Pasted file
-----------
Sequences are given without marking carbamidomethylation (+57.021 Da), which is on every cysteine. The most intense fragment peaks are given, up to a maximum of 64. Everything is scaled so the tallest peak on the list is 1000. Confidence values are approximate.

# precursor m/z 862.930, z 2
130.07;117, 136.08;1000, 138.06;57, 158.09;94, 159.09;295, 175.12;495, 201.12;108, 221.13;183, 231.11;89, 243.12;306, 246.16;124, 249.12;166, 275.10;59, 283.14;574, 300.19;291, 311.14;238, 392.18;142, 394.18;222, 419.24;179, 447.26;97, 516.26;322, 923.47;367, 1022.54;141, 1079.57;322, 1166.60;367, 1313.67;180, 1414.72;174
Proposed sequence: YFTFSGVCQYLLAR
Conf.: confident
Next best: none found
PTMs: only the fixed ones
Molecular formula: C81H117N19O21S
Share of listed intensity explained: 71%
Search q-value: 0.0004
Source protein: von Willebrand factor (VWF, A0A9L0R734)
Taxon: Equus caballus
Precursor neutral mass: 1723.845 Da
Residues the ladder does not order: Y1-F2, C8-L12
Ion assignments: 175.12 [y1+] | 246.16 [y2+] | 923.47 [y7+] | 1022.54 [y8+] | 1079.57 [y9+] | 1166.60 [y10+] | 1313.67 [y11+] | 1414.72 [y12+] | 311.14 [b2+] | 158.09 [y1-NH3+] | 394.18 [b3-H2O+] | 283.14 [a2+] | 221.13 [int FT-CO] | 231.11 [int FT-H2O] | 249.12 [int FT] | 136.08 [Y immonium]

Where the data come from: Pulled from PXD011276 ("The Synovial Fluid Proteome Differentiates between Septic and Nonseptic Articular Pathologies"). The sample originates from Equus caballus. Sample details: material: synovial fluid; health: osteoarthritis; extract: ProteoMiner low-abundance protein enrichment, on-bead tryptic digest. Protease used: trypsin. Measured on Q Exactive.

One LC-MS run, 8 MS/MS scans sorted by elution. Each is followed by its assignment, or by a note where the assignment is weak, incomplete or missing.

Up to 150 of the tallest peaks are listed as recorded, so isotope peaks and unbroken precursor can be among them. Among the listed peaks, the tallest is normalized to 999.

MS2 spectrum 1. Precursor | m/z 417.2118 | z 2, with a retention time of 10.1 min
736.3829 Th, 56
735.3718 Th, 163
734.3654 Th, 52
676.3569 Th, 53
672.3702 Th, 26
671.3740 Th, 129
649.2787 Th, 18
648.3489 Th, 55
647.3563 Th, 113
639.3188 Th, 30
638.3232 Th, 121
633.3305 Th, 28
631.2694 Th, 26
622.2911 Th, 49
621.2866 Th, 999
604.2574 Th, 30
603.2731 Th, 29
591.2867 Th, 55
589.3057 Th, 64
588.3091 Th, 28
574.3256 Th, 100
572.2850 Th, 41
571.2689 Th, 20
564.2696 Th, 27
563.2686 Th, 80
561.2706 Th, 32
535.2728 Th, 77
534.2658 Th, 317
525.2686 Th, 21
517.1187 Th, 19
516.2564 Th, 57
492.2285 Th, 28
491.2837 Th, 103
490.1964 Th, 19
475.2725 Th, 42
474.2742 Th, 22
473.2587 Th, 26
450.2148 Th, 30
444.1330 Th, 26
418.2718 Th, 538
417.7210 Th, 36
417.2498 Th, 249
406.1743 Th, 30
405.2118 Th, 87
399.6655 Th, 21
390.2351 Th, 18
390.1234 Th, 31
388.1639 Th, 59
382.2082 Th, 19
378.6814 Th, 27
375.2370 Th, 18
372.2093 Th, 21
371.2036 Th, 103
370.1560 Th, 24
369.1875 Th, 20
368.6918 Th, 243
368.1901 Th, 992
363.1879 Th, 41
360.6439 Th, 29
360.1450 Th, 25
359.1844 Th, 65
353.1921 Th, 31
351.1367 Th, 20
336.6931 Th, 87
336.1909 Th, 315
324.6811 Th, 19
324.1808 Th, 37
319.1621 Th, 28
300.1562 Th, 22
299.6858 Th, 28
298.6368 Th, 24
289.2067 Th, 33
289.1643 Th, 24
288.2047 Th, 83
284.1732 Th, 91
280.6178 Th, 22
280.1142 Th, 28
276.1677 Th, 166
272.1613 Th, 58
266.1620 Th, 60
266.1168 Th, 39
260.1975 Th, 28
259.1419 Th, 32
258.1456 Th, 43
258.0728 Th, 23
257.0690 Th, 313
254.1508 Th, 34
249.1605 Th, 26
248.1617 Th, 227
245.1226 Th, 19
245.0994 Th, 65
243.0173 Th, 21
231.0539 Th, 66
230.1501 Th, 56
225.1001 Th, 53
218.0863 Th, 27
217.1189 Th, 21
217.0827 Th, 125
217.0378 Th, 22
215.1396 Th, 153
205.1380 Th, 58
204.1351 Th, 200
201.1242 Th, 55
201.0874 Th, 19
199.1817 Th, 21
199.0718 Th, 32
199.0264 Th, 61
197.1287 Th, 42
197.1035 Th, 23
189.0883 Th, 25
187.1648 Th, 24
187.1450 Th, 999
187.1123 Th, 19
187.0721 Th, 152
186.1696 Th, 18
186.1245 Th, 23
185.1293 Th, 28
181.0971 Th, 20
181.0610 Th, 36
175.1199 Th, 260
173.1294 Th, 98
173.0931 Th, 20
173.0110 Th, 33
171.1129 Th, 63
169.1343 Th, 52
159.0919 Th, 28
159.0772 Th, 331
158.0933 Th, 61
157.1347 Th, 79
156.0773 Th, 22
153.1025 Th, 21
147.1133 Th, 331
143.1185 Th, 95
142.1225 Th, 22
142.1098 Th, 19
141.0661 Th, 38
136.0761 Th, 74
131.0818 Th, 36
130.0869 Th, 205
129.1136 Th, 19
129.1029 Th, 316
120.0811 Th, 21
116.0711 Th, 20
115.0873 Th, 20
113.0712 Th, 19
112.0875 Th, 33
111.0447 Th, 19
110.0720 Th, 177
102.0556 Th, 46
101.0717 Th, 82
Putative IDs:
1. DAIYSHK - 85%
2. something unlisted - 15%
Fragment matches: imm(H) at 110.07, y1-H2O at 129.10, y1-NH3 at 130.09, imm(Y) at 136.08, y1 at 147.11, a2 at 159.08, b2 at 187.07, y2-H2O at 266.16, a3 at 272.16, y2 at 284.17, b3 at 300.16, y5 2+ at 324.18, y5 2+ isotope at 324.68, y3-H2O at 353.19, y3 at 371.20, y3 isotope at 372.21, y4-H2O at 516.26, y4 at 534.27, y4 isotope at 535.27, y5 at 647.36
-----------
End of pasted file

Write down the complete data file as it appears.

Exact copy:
Sequences are given without marking carbamidomethylation (+57.021 Da), which is on every cysteine. The most intense fragment peaks are given, up to a maximum of 64. Everything is scaled so the tallest peak on the list is 1000. Confidence values are approximate.

# precursor m/z 862.930, z 2
130.07;117, 136.08;1000, 138.06;57, 158.09;94, 159.09;295, 175.12;495, 201.12;108, 221.13;183, 231.11;89, 243.12;306, 246.16;124, 249.12;166, 275.10;59, 283.14;574, 300.19;291, 311.14;238, 392.18;142, 394.18;222, 419.24;179, 447.26;97, 516.26;322, 923.47;367, 1022.54;141, 1079.57;322, 1166.60;367, 1313.67;180, 1414.72;174
Proposed sequence: YFTFSGVCQYLLAR
Conf.: confident
Next best: none found
PTMs: only the fixed ones
Molecular formula: C81H117N19O21S
Share of listed intensity explained: 71%
Search q-value: 0.0004
Source protein: von Willebrand factor (VWF, A0A9L0R734)
Taxon: Equus caballus
Precursor neutral mass: 1723.845 Da
Residues the ladder does not order: Y1-F2, C8-L12
Ion assignments: 175.12 [y1+] | 246.16 [y2+] | 923.47 [y7+] | 1022.54 [y8+] | 1079.57 [y9+] | 1166.60 [y10+] | 1313.67 [y11+] | 1414.72 [y12+] | 311.14 [b2+] | 158.09 [y1-NH3+] | 394.18 [b3-H2O+] | 283.14 [a2+] | 221.13 [int FT-CO] | 231.11 [int FT-H2O] | 249.12 [int FT] | 136.08 [Y immonium]

Where the data come from: Pulled from PXD011276 ("The Synovial Fluid Proteome Differentiates between Septic and Nonseptic Articular Pathologies"). The sample originates from Equus caballus. Sample details: material: synovial fluid; health: osteoarthritis; extract: ProteoMiner low-abundance protein enrichment, on-bead tryptic digest. Protease used: trypsin. Measured on Q Exactive.

One LC-MS run, 8 MS/MS scans sorted by elution. Each is followed by its assignment, or by a note where the assignment is weak, incomplete or missing.

Up to 150 of the tallest peaks are listed as recorded, so isotope peaks and unbroken precursor can be among them. Among the listed peaks, the tallest is normalized to 999.

MS2 spectrum 1. Precursor | m/z 417.2118 | z 2, with a retention time of 10.1 min
736.3829 Th, 56
735.3718 Th, 163
734.3654 Th, 52
676.3569 Th, 53
672.3702 Th, 26
671.3740 Th, 129
649.2787 Th, 18
648.3489 Th, 55
647.3563 Th, 113
639.3188 Th, 30
638.3232 Th, 121
633.3305 Th, 28
631.2694 Th, 26
622.2911 Th, 49
621.2866 Th, 999
604.2574 Th, 30
603.2731 Th, 29
591.2867 Th, 55
589.3057 Th, 64
588.3091 Th, 28
574.3256 Th, 100
572.2850 Th, 41
571.2689 Th, 20
564.2696 Th, 27
563.2686 Th, 80
561.2706 Th, 32
535.2728 Th, 77
534.2658 Th, 317
525.2686 Th, 21
517.1187 Th, 19
516.2564 Th, 57
492.2285 Th, 28
491.2837 Th, 103
490.1964 Th, 19
475.2725 Th, 42
474.2742 Th, 22
473.2587 Th, 26
450.2148 Th, 30
444.1330 Th, 26
418.2718 Th, 538
417.7210 Th, 36
417.2498 Th, 249
406.1743 Th, 30
405.2118 Th, 87
399.6655 Th, 21
390.2351 Th, 18
390.1234 Th, 31
388.1639 Th, 59
382.2082 Th, 19
378.6814 Th, 27
375.2370 Th, 18
372.2093 Th, 21
371.2036 Th, 103
370.1560 Th, 24
369.1875 Th, 20
368.6918 Th, 243
368.1901 Th, 992
363.1879 Th, 41
360.6439 Th, 29
360.1450 Th, 25
359.1844 Th, 65
353.1921 Th, 31
351.1367 Th, 20
336.6931 Th, 87
336.1909 Th, 315
324.6811 Th, 19
324.1808 Th, 37
319.1621 Th, 28
300.1562 Th, 22
299.6858 Th, 28
298.6368 Th, 24
289.2067 Th, 33
289.1643 Th, 24
288.2047 Th, 83
284.1732 Th, 91
280.6178 Th, 22
280.1142 Th, 28
276.1677 Th, 166
272.1613 Th, 58
266.1620 Th, 60
266.1168 Th, 39
260.1975 Th, 28
259.1419 Th, 32
258.1456 Th, 43
258.0728 Th, 23
257.0690 Th, 313
254.1508 Th, 34
249.1605 Th, 26
248.1617 Th, 227
245.1226 Th, 19
245.0994 Th, 65
243.0173 Th, 21
231.0539 Th, 66
230.1501 Th, 56
225.1001 Th, 53
218.0863 Th, 27
217.1189 Th, 21
217.0827 Th, 125
217.0378 Th, 22
215.1396 Th, 153
205.1380 Th, 58
204.1351 Th, 200
201.1242 Th, 55
201.0874 Th, 19
199.1817 Th, 21
199.0718 Th, 32
199.0264 Th, 61
197.1287 Th, 42
197.1035 Th, 23
189.0883 Th, 25
187.1648 Th, 24
187.1450 Th, 999
187.1123 Th, 19
187.0721 Th, 152
186.1696 Th, 18
186.1245 Th, 23
185.1293 Th, 28
181.0971 Th, 20
181.0610 Th, 36
175.1199 Th, 260
173.1294 Th, 98
173.0931 Th, 20
173.0110 Th, 33
171.1129 Th, 63
169.1343 Th, 52
159.0919 Th, 28
159.0772 Th, 331
158.0933 Th, 61
157.1347 Th, 79
156.0773 Th, 22
153.1025 Th, 21
147.1133 Th, 331
143.1185 Th, 95
142.1225 Th, 22
142.1098 Th, 19
141.0661 Th, 38
136.0761 Th, 74
131.0818 Th, 36
130.0869 Th, 205
129.1136 Th, 19
129.1029 Th, 316
120.0811 Th, 21
116.0711 Th, 20
115.0873 Th, 20
113.0712 Th, 19
112.0875 Th, 33
111.0447 Th, 19
110.0720 Th, 177
102.0556 Th, 46
101.0717 Th, 82
Putative IDs:
1. DAIYSHK - 85%
2. something unlisted - 15%
Fragment matches: imm(H) at 110.07, y1-H2O at 129.10, y1-NH3 at 130.09, imm(Y) at 136.08, y1 at 147.11, a2 at 159.08, b2 at 187.07, y2-H2O at 266.16, a3 at 272.16, y2 at 284.17, b3 at 300.16, y5 2+ at 324.18, y5 2+ isotope at 324.68, y3-H2O at 353.19, y3 at 371.20, y3 isotope at 372.21, y4-H2O at 516.26, y4 at 534.27, y4 isotope at 535.27, y5 at 647.36